Later, for dinner, we headed back toward a restaurant where my daughter had eaten earlier that semester. It’s very casual and good, called the Maccheroni Ristorante at Piazza delle Coppelle, 44, phone 06 68307895. It’s very popular with locals and gets very busy. The service is friendly and the atmosphere is lively and interesting. About 47 EUR for two, with one-half liter of house wine.

The next day dawned with pouring rain, which was a bit concerning as it was our last full day. and we planned to visit the Coloseum and the Forum. Our luck was good, though, because after we’d finished breakfast and were ready to head out for the day, the rain had stopped. It continued to clear throughout the day, and turned into very pleasant weather after all.

When we arrived at the Coloseum, a guide was selling space in the next tour of both the Coloseum and the Forum, so we jumped in. He was interesting, but rather rushed. He gave a quick history, and then we had just 15 minutes to look around, take pics, and meet the next guide for the Forum tour. That guide was quite a bit more interesting; a self-proclaimed history buff who knew all the background stories that make a place come alive. We walked to the top of the hill, and then stopped several times throughout the Forum, and he gave a lot of information and answered all the questions. After that, we wandered around a bit on our own, then headed into the adjoining Roman neighborhood to get lunch on our way back toward our hotel.

Trying to eat ‘lunch’ in Italy in mid-day is a big problem, as probably everybody already knows. Once they close after lunch around 3:00, restaurants don’t open again until at least 7:00, and it wasn’t easy to find a market for picnic snacks. Finding a place to sit and enjoy a salad in the afternoon is a big challenge. We didn’t have much choice, so when we found a place that looked nice and was serving food at that time of day, we didn’t care much about the price or the menu. Of course, it was outrageously expensive and rather mediocre. (Can you say “tourist trap”?) But, it was worth every penny to get some food and take a break. And it was a really charming place, with very nice outdoor seating.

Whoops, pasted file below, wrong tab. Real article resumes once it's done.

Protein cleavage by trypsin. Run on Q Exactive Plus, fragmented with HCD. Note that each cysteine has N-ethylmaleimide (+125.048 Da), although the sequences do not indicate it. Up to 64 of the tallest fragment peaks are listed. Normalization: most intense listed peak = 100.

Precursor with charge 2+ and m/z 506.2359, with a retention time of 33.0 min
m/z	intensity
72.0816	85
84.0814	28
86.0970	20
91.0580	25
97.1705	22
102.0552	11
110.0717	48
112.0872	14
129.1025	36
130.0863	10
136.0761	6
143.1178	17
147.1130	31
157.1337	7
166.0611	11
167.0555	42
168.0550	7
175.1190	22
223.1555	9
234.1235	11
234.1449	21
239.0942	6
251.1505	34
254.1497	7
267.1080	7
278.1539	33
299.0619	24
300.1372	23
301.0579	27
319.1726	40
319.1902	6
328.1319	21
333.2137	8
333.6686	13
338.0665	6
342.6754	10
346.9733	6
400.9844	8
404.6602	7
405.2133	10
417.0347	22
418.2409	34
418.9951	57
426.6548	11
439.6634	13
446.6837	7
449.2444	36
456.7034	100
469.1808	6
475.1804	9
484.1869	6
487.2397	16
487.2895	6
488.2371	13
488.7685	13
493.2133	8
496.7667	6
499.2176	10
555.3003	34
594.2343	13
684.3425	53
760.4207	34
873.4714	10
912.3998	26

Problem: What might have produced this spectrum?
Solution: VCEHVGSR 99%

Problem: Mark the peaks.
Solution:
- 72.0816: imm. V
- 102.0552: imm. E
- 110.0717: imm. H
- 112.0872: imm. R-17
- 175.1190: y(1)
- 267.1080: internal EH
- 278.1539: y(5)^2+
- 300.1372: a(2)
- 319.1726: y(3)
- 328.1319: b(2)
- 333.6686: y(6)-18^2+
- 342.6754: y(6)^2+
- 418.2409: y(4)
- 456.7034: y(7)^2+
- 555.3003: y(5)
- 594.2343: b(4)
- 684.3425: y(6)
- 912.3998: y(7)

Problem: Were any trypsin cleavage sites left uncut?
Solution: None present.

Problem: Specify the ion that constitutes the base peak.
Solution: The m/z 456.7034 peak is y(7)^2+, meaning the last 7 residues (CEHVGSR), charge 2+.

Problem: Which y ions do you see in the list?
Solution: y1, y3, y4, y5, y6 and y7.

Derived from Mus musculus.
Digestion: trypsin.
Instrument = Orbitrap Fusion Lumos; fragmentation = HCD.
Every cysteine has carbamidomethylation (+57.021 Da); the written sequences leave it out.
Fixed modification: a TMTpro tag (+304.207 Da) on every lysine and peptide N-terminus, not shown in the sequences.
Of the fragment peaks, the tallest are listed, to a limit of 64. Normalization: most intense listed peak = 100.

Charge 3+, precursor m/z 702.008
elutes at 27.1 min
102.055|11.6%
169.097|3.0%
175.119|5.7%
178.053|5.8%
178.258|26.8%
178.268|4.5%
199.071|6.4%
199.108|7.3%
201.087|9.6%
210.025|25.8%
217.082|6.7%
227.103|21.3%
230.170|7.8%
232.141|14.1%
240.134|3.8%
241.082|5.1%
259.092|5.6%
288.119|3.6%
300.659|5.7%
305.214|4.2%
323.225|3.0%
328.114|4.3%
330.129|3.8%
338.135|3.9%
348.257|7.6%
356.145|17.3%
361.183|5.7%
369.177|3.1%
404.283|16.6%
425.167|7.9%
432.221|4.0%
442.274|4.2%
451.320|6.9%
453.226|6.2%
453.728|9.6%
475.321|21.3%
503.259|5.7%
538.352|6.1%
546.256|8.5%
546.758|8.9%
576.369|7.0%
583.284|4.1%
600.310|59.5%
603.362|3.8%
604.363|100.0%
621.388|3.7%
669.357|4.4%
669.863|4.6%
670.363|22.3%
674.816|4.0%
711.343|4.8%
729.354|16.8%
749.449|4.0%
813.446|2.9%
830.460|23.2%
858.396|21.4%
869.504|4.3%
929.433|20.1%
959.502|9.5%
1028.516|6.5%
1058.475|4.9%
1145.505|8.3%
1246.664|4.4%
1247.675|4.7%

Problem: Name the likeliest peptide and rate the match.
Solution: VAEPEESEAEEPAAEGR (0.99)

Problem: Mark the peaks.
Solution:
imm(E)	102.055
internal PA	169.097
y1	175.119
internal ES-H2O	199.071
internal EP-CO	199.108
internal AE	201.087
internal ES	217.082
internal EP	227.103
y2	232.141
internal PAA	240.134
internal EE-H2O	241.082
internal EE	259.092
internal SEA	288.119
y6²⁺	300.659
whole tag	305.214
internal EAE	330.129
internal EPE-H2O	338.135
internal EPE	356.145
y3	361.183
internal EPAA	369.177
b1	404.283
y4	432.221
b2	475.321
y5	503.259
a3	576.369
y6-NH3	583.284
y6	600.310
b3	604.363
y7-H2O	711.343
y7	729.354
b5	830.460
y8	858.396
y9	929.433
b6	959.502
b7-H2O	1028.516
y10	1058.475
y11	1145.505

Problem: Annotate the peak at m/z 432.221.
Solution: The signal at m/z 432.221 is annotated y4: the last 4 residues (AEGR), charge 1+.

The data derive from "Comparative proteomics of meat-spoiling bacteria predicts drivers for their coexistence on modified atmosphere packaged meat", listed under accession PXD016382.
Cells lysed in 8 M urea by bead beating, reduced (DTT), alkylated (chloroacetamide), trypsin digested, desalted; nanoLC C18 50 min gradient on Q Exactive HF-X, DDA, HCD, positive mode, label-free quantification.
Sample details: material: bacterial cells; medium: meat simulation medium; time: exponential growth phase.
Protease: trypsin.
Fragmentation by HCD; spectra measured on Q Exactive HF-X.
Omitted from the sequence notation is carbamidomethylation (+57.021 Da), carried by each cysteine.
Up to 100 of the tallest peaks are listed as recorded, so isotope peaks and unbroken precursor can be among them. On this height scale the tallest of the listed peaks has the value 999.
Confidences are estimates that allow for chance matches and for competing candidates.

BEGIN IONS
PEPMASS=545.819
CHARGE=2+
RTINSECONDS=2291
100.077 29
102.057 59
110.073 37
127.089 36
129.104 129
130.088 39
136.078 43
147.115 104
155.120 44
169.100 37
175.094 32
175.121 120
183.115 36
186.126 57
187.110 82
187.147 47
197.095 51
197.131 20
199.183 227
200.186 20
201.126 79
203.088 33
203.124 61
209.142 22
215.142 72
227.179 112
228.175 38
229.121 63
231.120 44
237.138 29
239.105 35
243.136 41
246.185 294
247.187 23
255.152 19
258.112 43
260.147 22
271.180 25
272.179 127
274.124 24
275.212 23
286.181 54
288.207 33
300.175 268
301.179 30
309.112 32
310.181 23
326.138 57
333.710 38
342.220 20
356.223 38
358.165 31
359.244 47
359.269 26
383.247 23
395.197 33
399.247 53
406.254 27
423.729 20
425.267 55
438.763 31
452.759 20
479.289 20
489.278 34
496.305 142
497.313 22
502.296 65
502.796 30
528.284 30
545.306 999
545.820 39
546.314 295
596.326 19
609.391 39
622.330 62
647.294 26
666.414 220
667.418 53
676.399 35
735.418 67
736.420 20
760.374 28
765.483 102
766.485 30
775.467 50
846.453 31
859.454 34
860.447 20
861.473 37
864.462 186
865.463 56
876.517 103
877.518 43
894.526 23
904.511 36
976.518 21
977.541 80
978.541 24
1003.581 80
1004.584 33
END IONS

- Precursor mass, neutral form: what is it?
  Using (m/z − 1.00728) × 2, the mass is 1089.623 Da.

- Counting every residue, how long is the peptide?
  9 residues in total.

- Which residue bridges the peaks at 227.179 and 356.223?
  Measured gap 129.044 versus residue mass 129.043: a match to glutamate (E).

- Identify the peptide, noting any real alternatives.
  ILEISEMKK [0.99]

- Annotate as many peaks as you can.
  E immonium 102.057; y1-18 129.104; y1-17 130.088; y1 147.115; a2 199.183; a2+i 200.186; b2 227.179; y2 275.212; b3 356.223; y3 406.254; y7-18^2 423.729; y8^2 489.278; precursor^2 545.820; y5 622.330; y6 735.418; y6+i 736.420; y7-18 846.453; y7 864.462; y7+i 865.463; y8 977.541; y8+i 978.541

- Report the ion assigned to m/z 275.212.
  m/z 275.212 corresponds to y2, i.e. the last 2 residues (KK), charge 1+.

We then wandered over to see the Pantheon, Piazza Navonna, and to find a church that has Michelangelo’s Risen Christ. (I can’t remember the name of the church, though!)

Finally, we found a Foot Locker store to get a pair of shoes my daughter needed to hike the Cinque Terre. Hers had completely worn through after her semester of walking everywhere in Italy. That accomplished, we headed back to the hotel to get ready for dinner.

We had reservations to meet my daughter’s friend for dinner at 9:00. He had studied in Rome that semester and recommended his favorite restaurant in the neighborhood where he’d lived, called Il Matriciano, on Via dei Gracchi, 49- 61. (Reservations advised—phone 063213040, or 063212327) It’s perfect for a more special dinner, but certainly not over-the-top. For three people dining, we paid just 103 EUR, which included a liter of house wine. We shared two appetizers, and two of us had veal dishes, one had just spaghetti. We each enjoyed coffee and dessert. It is a very, very friendly and pleasant place. We completely enjoyed it.

The next day, we slept in a bit, and then took a cab to the train station to take EuroStar to Florence.

It’s my habit to peek into little hotels that look nice, as we wander around in any city, anywhere. I’m collecting research for our next visit, and besides, hotel lobbies are always interesting and sometimes beautiful. While in Rome, I picked up cards from these three hotels, which looked very nice, but also more expensive than our Domus Julia:

La Lumiere di Piazza di Spagna (Spanish steps), has rooftop dining, is in an old mansion on Condotti street. More expensive than our Hotel Julia, I'm sure.

Hotel Barberini, Via Rasella 3, a four-star just up the street from the Domus Julia, across from Barberini Palace and near the Spanish steps.

Hotel Bramante, near the Vatican in the 'ancient urban neighborhood of Borgo Pio".